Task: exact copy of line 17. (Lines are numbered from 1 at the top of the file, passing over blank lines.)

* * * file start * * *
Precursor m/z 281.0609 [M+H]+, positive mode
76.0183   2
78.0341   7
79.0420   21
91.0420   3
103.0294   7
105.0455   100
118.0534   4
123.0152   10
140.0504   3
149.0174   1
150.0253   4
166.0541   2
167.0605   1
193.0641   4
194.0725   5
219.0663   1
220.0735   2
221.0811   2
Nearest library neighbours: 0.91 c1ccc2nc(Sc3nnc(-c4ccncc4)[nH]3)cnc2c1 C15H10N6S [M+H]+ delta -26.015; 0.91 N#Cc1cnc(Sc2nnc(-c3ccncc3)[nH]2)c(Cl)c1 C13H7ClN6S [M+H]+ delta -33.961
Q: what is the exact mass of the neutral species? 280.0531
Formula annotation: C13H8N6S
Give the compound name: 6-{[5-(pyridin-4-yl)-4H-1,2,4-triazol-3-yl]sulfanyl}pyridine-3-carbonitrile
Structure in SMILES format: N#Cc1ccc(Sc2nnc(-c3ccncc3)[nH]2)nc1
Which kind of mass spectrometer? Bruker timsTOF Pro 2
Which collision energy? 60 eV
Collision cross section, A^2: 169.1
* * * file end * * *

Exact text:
219.0663   1